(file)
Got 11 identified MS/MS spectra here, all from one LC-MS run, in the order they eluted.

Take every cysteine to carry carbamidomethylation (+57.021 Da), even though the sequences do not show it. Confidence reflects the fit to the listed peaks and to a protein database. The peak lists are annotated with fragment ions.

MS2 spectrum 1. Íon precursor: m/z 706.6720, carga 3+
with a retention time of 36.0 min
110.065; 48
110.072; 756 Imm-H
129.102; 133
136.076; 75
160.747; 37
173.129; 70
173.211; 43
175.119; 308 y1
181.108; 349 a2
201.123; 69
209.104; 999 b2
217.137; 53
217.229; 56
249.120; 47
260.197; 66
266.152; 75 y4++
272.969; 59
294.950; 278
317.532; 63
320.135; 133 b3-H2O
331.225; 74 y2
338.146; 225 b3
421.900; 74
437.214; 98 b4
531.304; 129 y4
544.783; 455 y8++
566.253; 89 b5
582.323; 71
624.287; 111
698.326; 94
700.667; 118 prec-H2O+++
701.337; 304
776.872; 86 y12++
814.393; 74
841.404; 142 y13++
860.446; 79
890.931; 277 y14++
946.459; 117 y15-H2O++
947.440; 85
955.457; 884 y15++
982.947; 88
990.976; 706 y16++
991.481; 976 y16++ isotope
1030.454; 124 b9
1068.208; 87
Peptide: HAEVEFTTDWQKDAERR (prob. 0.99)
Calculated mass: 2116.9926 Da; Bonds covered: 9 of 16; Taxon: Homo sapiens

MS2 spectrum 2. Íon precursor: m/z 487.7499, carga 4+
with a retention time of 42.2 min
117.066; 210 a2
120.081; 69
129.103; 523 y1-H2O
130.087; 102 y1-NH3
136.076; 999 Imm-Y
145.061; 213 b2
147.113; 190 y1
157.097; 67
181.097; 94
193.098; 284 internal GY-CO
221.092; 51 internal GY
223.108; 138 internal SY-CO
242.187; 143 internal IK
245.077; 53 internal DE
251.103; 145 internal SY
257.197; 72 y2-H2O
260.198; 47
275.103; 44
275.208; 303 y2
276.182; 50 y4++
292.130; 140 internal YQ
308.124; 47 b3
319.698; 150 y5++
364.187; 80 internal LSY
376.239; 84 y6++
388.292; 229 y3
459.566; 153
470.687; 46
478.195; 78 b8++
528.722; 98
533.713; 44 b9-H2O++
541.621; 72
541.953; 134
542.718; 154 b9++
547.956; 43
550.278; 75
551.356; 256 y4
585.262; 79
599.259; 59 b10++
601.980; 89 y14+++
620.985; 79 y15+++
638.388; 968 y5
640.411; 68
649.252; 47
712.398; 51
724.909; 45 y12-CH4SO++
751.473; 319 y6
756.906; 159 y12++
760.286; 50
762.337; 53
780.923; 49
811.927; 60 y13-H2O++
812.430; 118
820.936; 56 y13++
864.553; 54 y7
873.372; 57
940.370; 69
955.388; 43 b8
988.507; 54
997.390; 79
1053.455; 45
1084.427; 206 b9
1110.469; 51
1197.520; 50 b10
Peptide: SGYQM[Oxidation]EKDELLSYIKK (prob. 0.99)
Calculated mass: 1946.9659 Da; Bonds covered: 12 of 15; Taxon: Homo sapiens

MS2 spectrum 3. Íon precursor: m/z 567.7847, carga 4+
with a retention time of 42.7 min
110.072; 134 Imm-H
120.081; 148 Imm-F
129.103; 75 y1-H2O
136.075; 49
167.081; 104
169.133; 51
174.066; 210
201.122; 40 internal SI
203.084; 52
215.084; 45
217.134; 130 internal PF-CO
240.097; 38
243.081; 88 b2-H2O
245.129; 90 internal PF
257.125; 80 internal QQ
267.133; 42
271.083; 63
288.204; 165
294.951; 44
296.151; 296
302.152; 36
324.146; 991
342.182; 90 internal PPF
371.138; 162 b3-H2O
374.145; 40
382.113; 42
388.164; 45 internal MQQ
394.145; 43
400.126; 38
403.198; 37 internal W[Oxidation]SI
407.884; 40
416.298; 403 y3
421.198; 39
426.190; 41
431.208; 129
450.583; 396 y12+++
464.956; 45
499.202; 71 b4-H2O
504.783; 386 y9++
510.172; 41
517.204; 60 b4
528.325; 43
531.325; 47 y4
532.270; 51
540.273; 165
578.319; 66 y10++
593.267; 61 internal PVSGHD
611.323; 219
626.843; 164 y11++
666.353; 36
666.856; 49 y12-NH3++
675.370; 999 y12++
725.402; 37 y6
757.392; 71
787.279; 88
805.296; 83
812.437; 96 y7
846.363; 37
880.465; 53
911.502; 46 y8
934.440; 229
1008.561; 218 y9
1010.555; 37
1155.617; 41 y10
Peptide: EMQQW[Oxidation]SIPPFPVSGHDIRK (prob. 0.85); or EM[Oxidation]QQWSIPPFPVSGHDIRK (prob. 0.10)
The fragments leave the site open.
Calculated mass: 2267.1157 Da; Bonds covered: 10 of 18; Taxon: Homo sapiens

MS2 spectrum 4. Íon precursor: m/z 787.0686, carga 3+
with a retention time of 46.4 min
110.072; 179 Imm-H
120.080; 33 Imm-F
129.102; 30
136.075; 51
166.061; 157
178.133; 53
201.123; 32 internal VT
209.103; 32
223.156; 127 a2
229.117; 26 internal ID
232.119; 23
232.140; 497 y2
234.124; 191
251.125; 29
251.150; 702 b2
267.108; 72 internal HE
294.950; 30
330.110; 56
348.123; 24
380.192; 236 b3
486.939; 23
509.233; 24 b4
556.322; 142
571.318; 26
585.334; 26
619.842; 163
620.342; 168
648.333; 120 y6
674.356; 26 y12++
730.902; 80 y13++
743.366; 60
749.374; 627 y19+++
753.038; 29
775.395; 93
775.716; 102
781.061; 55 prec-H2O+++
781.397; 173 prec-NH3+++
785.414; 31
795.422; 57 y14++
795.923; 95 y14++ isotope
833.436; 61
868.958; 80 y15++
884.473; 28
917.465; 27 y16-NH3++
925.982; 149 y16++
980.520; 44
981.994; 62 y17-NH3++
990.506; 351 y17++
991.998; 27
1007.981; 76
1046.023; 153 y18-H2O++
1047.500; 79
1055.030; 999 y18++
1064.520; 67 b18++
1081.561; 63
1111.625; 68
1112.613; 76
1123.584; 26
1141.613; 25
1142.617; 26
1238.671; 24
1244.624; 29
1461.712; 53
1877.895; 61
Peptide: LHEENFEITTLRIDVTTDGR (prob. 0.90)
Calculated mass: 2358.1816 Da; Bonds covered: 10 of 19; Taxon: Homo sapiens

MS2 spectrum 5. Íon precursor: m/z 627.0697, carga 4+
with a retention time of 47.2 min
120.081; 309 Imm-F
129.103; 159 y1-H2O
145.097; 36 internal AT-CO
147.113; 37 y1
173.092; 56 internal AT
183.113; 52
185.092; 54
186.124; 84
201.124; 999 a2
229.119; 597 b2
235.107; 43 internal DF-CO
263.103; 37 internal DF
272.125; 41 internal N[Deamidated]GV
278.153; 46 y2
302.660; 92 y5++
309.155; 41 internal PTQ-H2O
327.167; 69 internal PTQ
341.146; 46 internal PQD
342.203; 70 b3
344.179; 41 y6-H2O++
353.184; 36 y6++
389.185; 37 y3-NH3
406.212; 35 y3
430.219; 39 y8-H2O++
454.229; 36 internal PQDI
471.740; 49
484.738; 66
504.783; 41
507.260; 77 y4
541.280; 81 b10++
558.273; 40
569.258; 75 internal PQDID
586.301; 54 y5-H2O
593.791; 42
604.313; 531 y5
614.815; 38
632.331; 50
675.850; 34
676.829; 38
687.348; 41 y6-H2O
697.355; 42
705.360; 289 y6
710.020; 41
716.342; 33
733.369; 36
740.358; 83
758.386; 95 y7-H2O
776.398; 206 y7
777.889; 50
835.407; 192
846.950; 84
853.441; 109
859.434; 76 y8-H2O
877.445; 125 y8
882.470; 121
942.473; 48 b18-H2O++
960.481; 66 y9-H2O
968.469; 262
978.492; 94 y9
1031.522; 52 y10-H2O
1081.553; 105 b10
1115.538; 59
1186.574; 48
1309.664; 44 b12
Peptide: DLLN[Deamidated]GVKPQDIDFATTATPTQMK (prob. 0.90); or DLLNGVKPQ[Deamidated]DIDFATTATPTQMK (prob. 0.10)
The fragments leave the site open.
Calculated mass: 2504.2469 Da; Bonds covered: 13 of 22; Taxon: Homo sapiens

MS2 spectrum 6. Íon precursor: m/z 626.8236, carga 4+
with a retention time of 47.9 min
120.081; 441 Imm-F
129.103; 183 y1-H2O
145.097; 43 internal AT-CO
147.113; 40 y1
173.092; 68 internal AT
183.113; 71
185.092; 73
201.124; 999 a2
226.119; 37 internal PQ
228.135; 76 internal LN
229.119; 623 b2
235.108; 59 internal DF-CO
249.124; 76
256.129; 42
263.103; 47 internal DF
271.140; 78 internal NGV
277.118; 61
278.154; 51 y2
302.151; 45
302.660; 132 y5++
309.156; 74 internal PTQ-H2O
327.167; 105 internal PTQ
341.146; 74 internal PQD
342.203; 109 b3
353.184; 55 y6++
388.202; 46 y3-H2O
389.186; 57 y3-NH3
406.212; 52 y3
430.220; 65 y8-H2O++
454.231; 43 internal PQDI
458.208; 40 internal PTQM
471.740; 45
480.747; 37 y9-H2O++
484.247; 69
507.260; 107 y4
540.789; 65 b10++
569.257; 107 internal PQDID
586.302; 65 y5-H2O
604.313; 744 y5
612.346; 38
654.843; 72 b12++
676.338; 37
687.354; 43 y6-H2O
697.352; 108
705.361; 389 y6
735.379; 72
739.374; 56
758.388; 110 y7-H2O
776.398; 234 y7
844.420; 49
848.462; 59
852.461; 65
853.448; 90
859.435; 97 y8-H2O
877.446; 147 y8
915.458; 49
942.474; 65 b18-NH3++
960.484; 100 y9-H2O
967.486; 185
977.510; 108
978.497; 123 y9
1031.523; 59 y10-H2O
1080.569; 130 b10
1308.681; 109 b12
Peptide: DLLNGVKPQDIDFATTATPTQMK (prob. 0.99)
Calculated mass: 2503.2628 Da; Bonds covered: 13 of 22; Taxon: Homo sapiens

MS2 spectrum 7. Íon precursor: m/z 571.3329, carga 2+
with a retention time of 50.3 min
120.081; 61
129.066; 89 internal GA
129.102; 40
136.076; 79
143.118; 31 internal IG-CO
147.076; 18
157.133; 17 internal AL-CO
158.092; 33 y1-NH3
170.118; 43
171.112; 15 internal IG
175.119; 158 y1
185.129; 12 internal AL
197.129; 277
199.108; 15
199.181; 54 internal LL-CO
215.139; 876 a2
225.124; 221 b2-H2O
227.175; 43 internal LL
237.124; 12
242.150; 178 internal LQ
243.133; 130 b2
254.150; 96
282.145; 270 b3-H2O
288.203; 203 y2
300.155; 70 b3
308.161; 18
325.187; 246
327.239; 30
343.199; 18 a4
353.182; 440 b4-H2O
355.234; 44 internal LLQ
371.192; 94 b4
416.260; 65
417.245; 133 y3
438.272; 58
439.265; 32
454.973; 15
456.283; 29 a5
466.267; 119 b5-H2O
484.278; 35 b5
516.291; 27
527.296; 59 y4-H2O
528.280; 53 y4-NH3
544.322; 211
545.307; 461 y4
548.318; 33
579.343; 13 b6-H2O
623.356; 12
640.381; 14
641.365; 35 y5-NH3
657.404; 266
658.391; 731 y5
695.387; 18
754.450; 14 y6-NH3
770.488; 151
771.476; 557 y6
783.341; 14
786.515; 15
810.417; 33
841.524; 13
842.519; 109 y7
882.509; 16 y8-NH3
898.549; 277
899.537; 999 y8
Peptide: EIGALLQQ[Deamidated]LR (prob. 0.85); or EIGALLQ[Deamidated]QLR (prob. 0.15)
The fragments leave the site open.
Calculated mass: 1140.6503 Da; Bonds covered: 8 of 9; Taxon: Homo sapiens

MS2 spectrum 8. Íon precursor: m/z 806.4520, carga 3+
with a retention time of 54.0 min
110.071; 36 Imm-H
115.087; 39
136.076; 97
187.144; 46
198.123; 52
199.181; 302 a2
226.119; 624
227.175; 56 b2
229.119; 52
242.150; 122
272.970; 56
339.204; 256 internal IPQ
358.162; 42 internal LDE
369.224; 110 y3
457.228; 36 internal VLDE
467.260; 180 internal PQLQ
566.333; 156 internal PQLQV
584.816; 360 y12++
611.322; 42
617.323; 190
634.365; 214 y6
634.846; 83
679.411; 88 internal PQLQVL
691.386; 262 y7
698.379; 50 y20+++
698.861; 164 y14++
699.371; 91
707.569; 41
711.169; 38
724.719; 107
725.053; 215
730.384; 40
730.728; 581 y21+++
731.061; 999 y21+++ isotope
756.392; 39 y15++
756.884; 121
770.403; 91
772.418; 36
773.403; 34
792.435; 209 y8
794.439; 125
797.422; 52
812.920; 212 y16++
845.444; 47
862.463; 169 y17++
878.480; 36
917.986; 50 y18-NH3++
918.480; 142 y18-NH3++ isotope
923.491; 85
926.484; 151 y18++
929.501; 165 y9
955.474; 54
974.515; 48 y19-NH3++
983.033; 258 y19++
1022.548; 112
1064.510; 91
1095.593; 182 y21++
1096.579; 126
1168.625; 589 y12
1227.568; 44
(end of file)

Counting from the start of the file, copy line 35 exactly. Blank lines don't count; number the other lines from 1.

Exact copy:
700.667; 118 prec-H2O+++